Five years without Facebook
On attention, digital distraction, and finally embracing Freedom.
Roughly five years ago, I decided to overhaul my relationship with social media1. That involved deleting my Facebook2, Twitter and Instagram accounts, and starting up this newsletter as a means to keep in touch with people instead.
I don’t regret doing so for an instant. In his recent interview with the attention researcher Gloria Mark, Ezra Klein did a good job of articulating why when he said: “[…] I am so convinced that attention is the most important human faculty. That at the end of your life, what was your experience of your life? It was the experience of the sum total of the things that you paid attention to. And yet, we treat our attention so poorly. We dissipate it amidst so much garbage. And the modern world is simply exhausting for it.”
I’ve learnt, though, that even without the likes, shares and scrolling of social media, my attention is often under assault. At the faintest onset of boredom or fatigue, I have a tendency to check the NYT homepage, or my email inbox.
Getting sucked into newsletters and articles comes at a cost: it’s not just the time that gets squandered (though that can be significant) — but also the way these distractions make it much harder to stay focused on/return to challenging and less “exciting” tasks. (No prizes for guessing what typically wins when it comes to opening the Iliad versus reading anewsletter.)
I want to spend more time reading books, and more time writing too — tasks that require sustained, focused attention, the very kind of attention so easily derailed by online distraction. And so, I’ve begun fighting back. This isn’t about ditching digital tools or unsubscribing from emails en masse — but rather about attempting to (re)establish boundaries so that I have greater mastery over them3. One way I’m doing this is through self-binding techniques such as putting my phone temporarily on flight mode or using the “distraction blocker” Freedom. Another is through keeping logs of my writing and meditating4.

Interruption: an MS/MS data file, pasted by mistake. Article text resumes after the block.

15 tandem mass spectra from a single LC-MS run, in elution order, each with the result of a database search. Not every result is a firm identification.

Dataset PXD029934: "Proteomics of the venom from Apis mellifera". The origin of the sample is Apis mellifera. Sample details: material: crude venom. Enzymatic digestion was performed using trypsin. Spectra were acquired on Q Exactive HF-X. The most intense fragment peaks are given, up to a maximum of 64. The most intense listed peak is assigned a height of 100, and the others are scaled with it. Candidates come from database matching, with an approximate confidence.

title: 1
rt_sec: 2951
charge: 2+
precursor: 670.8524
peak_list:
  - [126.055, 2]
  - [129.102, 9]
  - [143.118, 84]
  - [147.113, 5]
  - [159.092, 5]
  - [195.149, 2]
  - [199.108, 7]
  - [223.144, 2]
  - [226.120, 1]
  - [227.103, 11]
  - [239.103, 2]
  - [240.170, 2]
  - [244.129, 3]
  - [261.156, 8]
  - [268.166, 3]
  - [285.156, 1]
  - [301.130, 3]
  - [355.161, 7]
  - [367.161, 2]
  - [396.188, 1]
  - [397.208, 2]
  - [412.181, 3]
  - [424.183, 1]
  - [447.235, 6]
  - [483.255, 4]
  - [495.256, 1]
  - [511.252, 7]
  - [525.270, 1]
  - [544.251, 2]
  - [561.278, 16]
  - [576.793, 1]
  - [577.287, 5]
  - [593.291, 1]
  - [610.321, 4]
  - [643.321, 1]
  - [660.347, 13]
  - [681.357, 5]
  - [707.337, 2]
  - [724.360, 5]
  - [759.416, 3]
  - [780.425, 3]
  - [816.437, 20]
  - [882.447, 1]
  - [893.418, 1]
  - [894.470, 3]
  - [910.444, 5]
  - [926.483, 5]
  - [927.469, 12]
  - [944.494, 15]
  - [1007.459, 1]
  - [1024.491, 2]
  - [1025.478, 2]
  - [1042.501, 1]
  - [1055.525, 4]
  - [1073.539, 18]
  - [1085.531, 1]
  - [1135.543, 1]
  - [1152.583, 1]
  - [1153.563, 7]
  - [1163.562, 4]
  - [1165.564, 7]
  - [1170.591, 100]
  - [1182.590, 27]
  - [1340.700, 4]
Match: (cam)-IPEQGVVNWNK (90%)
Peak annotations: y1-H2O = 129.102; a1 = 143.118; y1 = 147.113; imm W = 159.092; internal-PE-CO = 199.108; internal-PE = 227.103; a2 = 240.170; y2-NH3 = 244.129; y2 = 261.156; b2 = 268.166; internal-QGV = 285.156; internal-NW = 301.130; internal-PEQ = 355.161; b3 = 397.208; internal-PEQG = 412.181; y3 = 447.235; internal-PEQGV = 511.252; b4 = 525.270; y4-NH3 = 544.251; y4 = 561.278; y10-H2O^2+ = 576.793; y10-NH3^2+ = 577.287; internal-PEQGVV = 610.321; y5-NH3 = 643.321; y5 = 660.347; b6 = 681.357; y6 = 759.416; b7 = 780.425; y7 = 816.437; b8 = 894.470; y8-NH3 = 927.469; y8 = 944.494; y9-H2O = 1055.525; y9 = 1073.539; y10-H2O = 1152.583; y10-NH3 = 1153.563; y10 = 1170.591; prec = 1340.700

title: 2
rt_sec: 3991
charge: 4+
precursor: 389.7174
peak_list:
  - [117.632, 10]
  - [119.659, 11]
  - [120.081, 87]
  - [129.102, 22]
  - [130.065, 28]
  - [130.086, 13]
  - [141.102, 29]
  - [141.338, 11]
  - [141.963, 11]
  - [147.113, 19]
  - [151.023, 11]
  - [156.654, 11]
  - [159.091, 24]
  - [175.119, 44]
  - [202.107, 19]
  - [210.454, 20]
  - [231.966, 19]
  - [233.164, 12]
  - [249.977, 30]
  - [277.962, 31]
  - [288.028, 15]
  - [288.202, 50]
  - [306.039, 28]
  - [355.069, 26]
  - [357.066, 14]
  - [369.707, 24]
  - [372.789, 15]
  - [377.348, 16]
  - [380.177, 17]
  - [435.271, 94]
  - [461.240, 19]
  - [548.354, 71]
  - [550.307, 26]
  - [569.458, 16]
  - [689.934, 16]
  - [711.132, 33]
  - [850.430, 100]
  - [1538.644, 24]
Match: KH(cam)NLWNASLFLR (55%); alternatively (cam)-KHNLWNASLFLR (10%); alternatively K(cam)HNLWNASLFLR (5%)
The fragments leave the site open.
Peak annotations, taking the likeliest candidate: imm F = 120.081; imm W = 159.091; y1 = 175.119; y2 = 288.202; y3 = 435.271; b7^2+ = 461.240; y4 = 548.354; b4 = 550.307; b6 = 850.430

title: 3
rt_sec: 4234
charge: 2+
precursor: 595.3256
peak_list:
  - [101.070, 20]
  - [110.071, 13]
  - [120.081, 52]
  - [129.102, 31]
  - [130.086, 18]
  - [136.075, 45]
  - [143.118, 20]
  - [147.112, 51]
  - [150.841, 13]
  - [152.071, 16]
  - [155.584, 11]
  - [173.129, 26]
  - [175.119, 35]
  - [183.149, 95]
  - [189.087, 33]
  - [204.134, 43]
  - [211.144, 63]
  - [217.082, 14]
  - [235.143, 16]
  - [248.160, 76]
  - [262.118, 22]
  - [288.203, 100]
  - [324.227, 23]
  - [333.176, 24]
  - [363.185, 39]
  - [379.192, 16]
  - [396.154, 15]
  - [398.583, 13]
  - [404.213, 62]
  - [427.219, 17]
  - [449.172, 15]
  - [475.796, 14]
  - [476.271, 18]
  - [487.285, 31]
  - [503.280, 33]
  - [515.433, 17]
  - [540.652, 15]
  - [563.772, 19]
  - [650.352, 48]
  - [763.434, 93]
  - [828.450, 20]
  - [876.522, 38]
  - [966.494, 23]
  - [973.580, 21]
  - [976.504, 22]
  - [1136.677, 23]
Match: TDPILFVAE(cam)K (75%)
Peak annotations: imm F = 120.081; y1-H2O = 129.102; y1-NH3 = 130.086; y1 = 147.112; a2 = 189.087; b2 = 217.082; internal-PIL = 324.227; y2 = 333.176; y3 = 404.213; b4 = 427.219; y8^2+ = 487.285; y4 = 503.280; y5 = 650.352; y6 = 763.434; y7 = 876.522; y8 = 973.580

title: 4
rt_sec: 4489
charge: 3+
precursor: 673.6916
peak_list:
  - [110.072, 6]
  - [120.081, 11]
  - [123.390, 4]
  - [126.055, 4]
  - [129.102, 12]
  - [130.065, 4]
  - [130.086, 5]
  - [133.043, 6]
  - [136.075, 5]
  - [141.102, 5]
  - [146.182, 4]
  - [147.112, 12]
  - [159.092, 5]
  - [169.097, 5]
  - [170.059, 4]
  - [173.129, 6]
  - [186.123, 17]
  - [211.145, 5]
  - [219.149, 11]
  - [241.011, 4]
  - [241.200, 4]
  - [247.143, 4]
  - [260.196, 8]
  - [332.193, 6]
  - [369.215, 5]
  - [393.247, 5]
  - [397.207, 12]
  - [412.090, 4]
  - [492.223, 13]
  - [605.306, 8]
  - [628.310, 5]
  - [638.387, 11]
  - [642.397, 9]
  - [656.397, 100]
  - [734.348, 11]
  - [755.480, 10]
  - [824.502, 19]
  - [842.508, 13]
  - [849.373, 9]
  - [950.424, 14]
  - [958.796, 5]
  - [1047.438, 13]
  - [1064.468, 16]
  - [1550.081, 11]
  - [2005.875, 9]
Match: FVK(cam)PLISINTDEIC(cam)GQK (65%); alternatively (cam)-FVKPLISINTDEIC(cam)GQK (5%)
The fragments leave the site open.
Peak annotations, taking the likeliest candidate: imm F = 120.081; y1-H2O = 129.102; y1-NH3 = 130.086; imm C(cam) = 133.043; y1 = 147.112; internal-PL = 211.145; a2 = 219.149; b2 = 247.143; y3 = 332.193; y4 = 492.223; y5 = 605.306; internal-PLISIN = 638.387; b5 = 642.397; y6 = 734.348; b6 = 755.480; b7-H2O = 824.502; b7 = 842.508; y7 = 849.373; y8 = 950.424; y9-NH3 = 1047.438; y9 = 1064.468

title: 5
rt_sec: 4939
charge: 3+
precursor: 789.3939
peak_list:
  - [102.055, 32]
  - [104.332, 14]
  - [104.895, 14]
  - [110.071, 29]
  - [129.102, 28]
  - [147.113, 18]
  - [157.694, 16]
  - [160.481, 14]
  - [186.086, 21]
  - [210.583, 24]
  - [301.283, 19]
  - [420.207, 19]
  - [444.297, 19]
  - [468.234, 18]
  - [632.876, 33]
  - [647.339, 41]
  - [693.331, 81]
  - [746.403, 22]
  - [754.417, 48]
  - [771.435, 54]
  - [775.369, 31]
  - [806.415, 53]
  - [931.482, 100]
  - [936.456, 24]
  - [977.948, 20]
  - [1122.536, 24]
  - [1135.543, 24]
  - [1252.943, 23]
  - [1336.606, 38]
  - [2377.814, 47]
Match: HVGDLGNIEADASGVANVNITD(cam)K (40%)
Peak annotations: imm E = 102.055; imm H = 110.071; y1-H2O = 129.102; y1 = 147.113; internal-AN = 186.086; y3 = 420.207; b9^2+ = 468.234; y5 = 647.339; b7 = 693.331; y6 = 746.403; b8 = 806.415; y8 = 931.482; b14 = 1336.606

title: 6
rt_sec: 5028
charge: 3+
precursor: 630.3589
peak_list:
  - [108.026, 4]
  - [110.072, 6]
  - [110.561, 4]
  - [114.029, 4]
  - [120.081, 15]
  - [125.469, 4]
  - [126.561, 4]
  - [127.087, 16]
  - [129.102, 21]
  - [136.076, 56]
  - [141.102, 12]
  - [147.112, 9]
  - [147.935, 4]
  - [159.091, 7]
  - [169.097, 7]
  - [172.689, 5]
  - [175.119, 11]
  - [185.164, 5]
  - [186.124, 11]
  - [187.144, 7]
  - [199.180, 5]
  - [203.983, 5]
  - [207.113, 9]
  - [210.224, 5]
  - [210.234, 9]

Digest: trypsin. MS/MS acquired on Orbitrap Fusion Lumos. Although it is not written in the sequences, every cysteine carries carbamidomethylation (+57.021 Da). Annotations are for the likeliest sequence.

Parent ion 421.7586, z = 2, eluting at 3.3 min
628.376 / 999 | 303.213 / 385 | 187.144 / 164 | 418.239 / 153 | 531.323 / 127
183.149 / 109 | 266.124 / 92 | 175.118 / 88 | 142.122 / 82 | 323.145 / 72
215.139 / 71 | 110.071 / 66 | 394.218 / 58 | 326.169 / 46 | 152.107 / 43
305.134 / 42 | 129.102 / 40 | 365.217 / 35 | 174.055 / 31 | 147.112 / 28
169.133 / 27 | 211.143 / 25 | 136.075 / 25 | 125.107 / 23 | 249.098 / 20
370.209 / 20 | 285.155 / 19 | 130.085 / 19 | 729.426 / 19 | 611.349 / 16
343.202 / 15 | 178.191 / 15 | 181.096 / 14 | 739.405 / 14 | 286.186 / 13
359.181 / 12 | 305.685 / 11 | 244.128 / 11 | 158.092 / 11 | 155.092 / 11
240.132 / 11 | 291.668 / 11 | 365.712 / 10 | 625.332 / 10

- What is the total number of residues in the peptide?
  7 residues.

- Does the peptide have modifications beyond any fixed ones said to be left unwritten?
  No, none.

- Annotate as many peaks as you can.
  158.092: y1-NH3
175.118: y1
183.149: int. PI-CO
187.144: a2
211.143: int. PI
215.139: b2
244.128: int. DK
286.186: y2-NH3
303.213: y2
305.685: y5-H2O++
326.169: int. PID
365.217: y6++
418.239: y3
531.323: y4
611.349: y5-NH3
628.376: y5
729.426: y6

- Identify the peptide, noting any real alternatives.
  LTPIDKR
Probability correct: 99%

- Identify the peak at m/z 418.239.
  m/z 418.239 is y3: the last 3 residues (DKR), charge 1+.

A recent WashPo column powerfully enumerates the psychological, social — and, yes, environmental — benefits of observing a weekly sabbath (no matter your spiritual persuasion). Early on in the pandemic, I instituted one but I didn’t keep it up. The time is definitely ripe for a reinstatement.
Questions I’m continuing to mull over:
How can I live a more analogue life?
When I am online, how can this time be more focused, intentional and constructive?
Time spent on task is important. But, what steps can I take to encourage the creative percolation that is arguably just as valuable?
If you have thoughts or suggestions about the above, I’d love to hear them.
In’s wonderful newsletter, Amelia Greenhall recently wrote about creating a winter plan — “a list of things that you’d like to do this winter, that will make you happy”. Topping mine are:
Soaking in hot springs
Spending time in the desert
I’m grateful I was able to tick off both of these on a road trip to Palm Springs a few weeks ago. The landscapes we drove through — rippling, barren beauty under vast, crisp skies — were strikingly unique and yet also delightfully reminiscent of the Richtersveld and Tankwa Karoo. What a tonic!
Serendipitously, the Palm Springs International Film Festival was on while we were in town, so I got to see Opponent, Sweden’s entry for this year’s international film Oscar. I hope it wins — it’s devastatingly beautiful.
This came after reading Cal Newport’s Deep Work, Matt Haig’s Notes on a Nervous Planet, and Craig Mod’s essay, How I Got My Attention Back. Craig’s piece, Tiny Loops, Hold Me Closer (about “how apps suck us in and never let us go”) and Jenny Odell’s marvellous book, How to Do Nothing, have also helped shape my thinking about attention.
The other major reason I deleted Facebook was because I was so appalled by the overreaches of untrammelled surveillance capitalism, and its deleterious effects on democracy.
My father used to say a knife was “a good tool, but a bad master” and I think this is apposite for tech. Our smart phones and computers are extraordinary inventions — but their true value and benefits will only be fulfilled if we get better at how and when we use (and don’t use) them.
Tracking offers a spur of motivation — noting down a day’s meditation or the time I’ve spent writing is inherently satisfying. Conversely, having to fess up to not having written or meditated leaves me with niggling disappointment.